Being counted counts, but sometimes counting is harder than you’d expect it to be. That seems to be true for the Bureau of Labor Statistics (BLS), which this morning released its first “Contingent Workforce Survey” (CWS) in 13 years. It’s a welcome new data set but, I believe, a sorely inadequate one.
What the government’s data doesn’t tell us
To be sure, what the BLS is trying to do is admirable. Based on a growing body of research, more people are choosing to freelance by capitalizing on the digital transformation of work, in many cases generating new opportunities for themselves and their communities. Unfortunately, the new CWS isn’t likely a complete snapshot of these changes. For starters, the government’s research samples the rapidly evolving freelance workforce only at wide intervals. Aside from one study in 2001 and another in 2005, every other public report from the Bureau of Labor Statistics is from the 1980s and ’90s. Contingent workers just don’t seem to be top of mind for federal researchers.
Second, the latest study’s findings are already more than a year old now. As the analyst Mary Meeker points out in her annual Internet Trends report, released last week, work is changing rapidly, with technology driving high growth in on-demand jobs. Any changes that might have occurred in roughly the past 12 to 15 months aren’t likely captured in the CWS report.
But perhaps most worrying is that its methodology probably undercounts the size of the freelance economy. In designing this year’s survey, BLS researchers used benchmarking terms like “primary job,” a concept that doesn’t always reflect how people approach and perform various kinds of independent work anymore. It’s shortsighted to use an outmoded measure just because it makes for a handy comparison with historical data; worse, it may not give researchers the insight they’ll need to design better future studies.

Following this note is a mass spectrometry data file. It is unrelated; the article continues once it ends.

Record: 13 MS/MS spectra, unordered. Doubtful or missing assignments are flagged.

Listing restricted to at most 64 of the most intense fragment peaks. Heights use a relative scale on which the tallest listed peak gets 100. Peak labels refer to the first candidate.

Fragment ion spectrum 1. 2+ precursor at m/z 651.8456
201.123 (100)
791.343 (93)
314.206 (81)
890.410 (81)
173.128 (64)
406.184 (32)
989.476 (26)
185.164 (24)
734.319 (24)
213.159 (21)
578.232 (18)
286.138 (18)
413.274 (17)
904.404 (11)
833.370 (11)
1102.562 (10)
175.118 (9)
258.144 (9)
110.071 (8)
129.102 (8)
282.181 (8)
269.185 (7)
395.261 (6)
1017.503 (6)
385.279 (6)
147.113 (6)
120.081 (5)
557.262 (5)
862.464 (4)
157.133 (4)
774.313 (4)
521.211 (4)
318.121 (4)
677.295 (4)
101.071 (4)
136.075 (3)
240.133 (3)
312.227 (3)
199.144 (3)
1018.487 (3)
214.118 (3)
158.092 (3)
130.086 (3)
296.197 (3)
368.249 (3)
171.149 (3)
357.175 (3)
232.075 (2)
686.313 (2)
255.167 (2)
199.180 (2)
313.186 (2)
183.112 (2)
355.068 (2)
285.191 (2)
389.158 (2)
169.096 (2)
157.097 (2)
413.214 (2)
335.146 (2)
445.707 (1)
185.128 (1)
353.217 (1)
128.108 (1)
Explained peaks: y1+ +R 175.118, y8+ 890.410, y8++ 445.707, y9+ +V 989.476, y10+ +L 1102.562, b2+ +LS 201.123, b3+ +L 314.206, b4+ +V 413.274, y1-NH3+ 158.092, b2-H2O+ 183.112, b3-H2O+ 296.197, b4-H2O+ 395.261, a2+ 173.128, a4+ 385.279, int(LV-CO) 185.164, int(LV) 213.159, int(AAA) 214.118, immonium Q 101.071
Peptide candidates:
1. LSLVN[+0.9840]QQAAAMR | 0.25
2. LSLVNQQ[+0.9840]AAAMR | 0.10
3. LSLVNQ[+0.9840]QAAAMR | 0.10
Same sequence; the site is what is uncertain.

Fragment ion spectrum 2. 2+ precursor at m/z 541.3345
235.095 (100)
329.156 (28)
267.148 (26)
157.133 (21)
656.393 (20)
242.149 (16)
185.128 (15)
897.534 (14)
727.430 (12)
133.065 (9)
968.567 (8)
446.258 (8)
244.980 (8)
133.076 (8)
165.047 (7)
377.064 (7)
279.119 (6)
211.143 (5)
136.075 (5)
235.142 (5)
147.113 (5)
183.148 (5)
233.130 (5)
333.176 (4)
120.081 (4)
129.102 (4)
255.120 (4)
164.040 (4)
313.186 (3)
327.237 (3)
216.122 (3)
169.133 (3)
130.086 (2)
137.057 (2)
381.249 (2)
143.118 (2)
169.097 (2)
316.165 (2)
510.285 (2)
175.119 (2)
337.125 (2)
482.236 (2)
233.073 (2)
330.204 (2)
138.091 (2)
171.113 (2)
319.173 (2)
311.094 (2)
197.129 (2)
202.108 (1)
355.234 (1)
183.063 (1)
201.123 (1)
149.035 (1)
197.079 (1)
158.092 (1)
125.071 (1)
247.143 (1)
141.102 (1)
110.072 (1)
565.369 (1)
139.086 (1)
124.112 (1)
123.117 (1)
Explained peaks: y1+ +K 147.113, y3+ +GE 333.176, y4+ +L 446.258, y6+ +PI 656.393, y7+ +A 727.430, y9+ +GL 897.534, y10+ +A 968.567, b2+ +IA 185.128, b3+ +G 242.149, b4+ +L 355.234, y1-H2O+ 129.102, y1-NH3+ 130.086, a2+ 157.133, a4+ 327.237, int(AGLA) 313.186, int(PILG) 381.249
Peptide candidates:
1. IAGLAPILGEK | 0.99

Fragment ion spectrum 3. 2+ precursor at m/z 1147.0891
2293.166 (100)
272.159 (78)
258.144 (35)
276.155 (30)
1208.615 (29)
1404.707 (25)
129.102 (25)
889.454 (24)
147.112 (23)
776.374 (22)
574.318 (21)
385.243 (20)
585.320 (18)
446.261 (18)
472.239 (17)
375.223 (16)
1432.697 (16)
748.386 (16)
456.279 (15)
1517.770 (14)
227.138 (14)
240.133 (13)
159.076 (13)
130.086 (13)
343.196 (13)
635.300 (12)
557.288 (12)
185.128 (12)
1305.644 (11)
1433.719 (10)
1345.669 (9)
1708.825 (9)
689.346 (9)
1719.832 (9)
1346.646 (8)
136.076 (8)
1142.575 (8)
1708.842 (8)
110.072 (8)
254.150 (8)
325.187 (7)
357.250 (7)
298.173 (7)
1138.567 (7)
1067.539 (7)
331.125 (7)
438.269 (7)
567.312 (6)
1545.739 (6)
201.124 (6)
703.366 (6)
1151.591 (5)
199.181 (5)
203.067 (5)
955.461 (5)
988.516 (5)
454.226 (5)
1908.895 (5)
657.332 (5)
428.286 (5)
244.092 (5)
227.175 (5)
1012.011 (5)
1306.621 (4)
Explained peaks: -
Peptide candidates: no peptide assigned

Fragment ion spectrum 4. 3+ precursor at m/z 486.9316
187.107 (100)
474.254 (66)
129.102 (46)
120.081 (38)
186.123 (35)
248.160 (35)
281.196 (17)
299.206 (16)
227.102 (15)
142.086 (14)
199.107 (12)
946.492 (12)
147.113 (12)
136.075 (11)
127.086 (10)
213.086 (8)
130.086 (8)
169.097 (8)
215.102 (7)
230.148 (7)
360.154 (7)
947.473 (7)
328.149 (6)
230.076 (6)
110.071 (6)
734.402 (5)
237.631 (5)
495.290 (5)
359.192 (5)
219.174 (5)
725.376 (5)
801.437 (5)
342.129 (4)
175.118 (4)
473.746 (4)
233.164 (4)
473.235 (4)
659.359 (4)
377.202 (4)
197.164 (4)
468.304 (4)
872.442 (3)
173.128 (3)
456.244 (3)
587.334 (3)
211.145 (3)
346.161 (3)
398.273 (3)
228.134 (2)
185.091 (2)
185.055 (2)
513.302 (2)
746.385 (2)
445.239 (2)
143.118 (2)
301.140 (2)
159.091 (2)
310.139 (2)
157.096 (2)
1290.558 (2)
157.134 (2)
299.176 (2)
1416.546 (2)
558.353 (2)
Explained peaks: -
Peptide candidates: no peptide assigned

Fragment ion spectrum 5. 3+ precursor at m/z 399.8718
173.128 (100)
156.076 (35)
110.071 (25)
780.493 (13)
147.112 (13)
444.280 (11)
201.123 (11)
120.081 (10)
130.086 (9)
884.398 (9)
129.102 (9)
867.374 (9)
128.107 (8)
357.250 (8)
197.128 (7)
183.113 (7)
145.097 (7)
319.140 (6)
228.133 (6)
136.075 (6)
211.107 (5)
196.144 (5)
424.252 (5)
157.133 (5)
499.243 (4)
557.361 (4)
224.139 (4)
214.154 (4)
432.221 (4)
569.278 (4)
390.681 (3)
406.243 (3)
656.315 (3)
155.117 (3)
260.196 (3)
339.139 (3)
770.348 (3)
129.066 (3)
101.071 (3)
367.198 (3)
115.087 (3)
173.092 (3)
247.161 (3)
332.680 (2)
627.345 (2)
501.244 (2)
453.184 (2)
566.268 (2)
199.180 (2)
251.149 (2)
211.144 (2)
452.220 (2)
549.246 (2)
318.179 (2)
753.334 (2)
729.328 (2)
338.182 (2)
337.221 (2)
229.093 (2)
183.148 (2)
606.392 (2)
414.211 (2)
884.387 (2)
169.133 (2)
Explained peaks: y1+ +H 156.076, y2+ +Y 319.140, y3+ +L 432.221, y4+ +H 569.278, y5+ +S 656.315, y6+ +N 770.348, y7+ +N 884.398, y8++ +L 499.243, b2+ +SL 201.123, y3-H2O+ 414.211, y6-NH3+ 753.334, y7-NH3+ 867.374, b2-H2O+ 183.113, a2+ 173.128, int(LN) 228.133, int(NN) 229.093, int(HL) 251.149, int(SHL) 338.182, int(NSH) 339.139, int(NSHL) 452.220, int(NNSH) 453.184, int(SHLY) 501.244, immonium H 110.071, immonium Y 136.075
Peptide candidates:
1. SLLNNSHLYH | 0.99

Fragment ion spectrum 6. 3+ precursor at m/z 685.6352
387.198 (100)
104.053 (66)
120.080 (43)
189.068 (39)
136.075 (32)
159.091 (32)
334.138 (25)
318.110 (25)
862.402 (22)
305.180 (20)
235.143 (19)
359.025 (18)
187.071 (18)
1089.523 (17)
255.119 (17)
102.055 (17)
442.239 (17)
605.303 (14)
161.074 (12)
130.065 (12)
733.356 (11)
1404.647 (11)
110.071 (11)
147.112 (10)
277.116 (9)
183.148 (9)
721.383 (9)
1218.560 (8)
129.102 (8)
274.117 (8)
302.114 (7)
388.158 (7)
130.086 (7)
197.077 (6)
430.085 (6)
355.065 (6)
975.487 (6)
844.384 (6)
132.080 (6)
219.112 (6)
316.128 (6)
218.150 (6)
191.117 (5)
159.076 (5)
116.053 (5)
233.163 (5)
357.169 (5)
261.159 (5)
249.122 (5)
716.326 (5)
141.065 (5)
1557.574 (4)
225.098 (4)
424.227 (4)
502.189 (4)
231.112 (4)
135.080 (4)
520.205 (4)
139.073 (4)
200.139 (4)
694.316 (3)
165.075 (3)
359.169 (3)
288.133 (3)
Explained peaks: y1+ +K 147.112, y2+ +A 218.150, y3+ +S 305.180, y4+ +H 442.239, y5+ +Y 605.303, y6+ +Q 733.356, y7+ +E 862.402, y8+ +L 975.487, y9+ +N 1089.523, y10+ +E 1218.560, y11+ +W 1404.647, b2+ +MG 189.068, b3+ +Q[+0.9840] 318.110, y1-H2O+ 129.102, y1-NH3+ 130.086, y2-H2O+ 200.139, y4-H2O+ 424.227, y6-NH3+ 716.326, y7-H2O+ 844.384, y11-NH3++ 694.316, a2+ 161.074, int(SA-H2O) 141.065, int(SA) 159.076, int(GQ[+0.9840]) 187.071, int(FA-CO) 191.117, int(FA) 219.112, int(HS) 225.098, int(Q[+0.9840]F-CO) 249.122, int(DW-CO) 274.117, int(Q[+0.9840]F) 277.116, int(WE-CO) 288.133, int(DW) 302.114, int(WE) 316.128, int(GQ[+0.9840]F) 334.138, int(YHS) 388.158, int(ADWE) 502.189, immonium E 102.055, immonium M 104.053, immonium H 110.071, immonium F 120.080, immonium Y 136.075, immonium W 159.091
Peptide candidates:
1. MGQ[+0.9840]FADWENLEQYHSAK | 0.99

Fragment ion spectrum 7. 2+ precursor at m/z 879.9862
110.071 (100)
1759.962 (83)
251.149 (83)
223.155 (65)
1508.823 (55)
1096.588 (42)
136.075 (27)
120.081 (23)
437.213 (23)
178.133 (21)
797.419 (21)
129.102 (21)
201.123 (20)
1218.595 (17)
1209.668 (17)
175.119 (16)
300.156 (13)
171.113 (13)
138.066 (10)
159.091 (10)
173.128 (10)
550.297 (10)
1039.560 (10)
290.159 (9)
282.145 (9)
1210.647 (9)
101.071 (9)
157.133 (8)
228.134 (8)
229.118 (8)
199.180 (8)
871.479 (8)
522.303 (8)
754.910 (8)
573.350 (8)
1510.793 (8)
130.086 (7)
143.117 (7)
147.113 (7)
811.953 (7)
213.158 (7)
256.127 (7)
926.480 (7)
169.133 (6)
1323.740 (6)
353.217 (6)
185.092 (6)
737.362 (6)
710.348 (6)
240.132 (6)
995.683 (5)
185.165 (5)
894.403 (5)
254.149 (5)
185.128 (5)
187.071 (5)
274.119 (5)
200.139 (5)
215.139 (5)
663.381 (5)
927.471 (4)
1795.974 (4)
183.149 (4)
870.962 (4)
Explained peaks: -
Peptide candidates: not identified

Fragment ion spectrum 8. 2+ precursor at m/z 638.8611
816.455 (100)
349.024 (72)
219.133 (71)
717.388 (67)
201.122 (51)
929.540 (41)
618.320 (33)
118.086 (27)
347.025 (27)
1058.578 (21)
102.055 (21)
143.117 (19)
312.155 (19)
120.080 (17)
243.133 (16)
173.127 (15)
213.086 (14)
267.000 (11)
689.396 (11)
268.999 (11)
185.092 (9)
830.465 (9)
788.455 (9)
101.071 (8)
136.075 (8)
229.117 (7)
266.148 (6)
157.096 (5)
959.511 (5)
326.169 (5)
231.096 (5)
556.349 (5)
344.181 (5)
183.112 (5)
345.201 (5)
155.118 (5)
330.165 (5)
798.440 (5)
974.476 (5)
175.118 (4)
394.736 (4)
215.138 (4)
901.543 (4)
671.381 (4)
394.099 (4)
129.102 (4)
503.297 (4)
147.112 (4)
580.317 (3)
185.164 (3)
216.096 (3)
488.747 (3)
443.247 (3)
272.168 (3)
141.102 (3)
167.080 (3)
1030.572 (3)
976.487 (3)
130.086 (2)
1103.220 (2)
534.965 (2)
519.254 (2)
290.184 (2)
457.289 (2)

Other benchmarking tactics are troubling for different reasons. The CWS is framed around a one-week snapshot of labor activity, which doesn’t provide an adequate timeframe to capture how freelancers are working today. Research that my own company, Upwork, released last fall in partnership with the Freelancers Union, found that independent workers aren’t necessarily working every day or even every week; that income volatility was actually a top concern that freelancers voiced. Analyzing a single week of labor activity every 13 years is unlikely to tell you that.
What’s more, the government found that just under 7% of American workers are freelancers. By contrast, our research estimates that workforce at 36% of American workers.
All research is welcome research
Still, the CWS adds useful context to the assumptions economists, entrepreneurs, and ordinary workers have otherwise had to make about the freelance workforce. Even if it took the BLS 13 years, it’s a good thing to have this data in hand. The more we know about Americans’ new ways of working, the better we can write policies and develop products and services to support them.
At the moment, we’re largely swinging in the dark. In the short term, without an accurate count or understanding of the freelance economy, we can’t tax work effectively. Longer-term, we can’t be sure that we’re investing in the right types of training, designing innovative benefits programs, or even planning cities for the future of work. Unlike any private entity, the government has the key to unlocking a more complete picture of how the labor force is changing, by tapping into national-level data from many departments and institutions. Those insights could have a tremendous impact on policymaking, infrastructure, and private-sector innovation.
To begin with, the government should run robust studies like the CWS more often. Upwork and the Freelancers Union commission our own survey annually because the rapid evolution of the contingent workforce justifies this frequency. By contrast, the government studies the unemployment rate even more frequently, on a monthly basis. That regularity may be a heavy lift for the BLS, but checking in every year seems not only reasonable, but also crucial to supporting such a significant segment of the U.S. economy.
In the meantime, the government should leverage the data-based advantage it already has. Rather than rely simply on a limited one-week snapshot of labor activity, the government should supplement the CWS’s findings with other data, asking broader questions to tease out the motivations and impacts of changes independent workers respond and adapt to over the course of a year. Aggregating BLS and IRS data, for instance, seems an obvious place to start.
The federal government is great at keeping tabs on various aspects of the U.S. economy and labor force, but particularly where independent workers are concerned, it’s not very good at putting it all together. That’s a shame for everybody, and for freelancers in particular.
Correction: An earlier version of this story misstated the CWS’s estimate of the freelance workforce as approximately 4% of American workers, whereas that figure is just under 7%.